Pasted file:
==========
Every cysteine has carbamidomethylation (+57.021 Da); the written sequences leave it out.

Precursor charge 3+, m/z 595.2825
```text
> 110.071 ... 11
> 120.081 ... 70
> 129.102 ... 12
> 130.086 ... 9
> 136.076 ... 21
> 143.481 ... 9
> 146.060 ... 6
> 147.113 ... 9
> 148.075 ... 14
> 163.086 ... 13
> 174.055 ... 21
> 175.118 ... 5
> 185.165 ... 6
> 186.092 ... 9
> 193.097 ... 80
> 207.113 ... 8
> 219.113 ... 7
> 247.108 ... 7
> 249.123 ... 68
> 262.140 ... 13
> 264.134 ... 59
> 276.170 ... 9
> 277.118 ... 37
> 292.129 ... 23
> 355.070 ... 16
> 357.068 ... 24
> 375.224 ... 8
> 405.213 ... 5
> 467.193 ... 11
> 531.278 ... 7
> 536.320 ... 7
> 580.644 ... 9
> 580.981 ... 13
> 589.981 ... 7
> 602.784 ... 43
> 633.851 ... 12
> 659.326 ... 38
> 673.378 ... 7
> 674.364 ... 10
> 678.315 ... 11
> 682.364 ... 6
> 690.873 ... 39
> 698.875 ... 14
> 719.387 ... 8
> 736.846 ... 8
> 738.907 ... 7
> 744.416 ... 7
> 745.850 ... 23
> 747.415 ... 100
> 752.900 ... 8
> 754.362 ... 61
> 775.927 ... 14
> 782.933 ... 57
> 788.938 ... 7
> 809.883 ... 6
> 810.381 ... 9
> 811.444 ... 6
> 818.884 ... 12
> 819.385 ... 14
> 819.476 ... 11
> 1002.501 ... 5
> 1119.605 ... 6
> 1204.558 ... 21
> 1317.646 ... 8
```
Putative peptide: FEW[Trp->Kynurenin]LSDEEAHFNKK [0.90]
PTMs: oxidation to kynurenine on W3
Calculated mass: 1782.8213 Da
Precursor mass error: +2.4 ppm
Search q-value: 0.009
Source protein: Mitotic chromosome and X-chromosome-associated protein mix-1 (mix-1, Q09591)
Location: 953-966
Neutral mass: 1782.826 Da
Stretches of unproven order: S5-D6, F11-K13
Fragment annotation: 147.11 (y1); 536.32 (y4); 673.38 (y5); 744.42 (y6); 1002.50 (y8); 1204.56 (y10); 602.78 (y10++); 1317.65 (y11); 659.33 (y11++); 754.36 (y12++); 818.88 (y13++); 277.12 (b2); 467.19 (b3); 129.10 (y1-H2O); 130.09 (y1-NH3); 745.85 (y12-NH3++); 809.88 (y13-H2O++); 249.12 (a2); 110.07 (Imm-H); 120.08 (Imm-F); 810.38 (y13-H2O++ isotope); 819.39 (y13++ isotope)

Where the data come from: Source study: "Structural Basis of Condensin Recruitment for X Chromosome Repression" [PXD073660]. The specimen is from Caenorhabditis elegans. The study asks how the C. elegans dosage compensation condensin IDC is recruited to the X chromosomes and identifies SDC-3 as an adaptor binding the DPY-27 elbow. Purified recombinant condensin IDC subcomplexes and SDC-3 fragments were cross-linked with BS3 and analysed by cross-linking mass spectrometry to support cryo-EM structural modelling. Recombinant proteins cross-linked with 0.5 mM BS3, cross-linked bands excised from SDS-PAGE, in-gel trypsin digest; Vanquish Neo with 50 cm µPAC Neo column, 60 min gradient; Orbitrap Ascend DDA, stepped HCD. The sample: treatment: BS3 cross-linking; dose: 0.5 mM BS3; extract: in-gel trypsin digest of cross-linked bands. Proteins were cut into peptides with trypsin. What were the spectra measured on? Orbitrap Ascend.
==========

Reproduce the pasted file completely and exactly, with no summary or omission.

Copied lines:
Every cysteine has carbamidomethylation (+57.021 Da); the written sequences leave it out.

Precursor charge 3+, m/z 595.2825
```text
> 110.071 ... 11
> 120.081 ... 70
> 129.102 ... 12
> 130.086 ... 9
> 136.076 ... 21
> 143.481 ... 9
> 146.060 ... 6
> 147.113 ... 9
> 148.075 ... 14
> 163.086 ... 13
> 174.055 ... 21
> 175.118 ... 5
> 185.165 ... 6
> 186.092 ... 9
> 193.097 ... 80
> 207.113 ... 8
> 219.113 ... 7
> 247.108 ... 7
> 249.123 ... 68
> 262.140 ... 13
> 264.134 ... 59
> 276.170 ... 9
> 277.118 ... 37
> 292.129 ... 23
> 355.070 ... 16
> 357.068 ... 24
> 375.224 ... 8
> 405.213 ... 5
> 467.193 ... 11
> 531.278 ... 7
> 536.320 ... 7
> 580.644 ... 9
> 580.981 ... 13
> 589.981 ... 7
> 602.784 ... 43
> 633.851 ... 12
> 659.326 ... 38
> 673.378 ... 7
> 674.364 ... 10
> 678.315 ... 11
> 682.364 ... 6
> 690.873 ... 39
> 698.875 ... 14
> 719.387 ... 8
> 736.846 ... 8
> 738.907 ... 7
> 744.416 ... 7
> 745.850 ... 23
> 747.415 ... 100
> 752.900 ... 8
> 754.362 ... 61
> 775.927 ... 14
> 782.933 ... 57
> 788.938 ... 7
> 809.883 ... 6
> 810.381 ... 9
> 811.444 ... 6
> 818.884 ... 12
> 819.385 ... 14
> 819.476 ... 11
> 1002.501 ... 5
> 1119.605 ... 6
> 1204.558 ... 21
> 1317.646 ... 8
```
Putative peptide: FEW[Trp->Kynurenin]LSDEEAHFNKK [0.90]
PTMs: oxidation to kynurenine on W3
Calculated mass: 1782.8213 Da
Precursor mass error: +2.4 ppm
Search q-value: 0.009
Source protein: Mitotic chromosome and X-chromosome-associated protein mix-1 (mix-1, Q09591)
Location: 953-966
Neutral mass: 1782.826 Da
Stretches of unproven order: S5-D6, F11-K13
Fragment annotation: 147.11 (y1); 536.32 (y4); 673.38 (y5); 744.42 (y6); 1002.50 (y8); 1204.56 (y10); 602.78 (y10++); 1317.65 (y11); 659.33 (y11++); 754.36 (y12++); 818.88 (y13++); 277.12 (b2); 467.19 (b3); 129.10 (y1-H2O); 130.09 (y1-NH3); 745.85 (y12-NH3++); 809.88 (y13-H2O++); 249.12 (a2); 110.07 (Imm-H); 120.08 (Imm-F); 810.38 (y13-H2O++ isotope); 819.39 (y13++ isotope)

Where the data come from: Source study: "Structural Basis of Condensin Recruitment for X Chromosome Repression" [PXD073660]. The specimen is from Caenorhabditis elegans. The study asks how the C. elegans dosage compensation condensin IDC is recruited to the X chromosomes and identifies SDC-3 as an adaptor binding the DPY-27 elbow. Purified recombinant condensin IDC subcomplexes and SDC-3 fragments were cross-linked with BS3 and analysed by cross-linking mass spectrometry to support cryo-EM structural modelling. Recombinant proteins cross-linked with 0.5 mM BS3, cross-linked bands excised from SDS-PAGE, in-gel trypsin digest; Vanquish Neo with 50 cm µPAC Neo column, 60 min gradient; Orbitrap Ascend DDA, stepped HCD. The sample: treatment: BS3 cross-linking; dose: 0.5 mM BS3; extract: in-gel trypsin digest of cross-linked bands. Proteins were cut into peptides with trypsin. What were the spectra measured on? Orbitrap Ascend.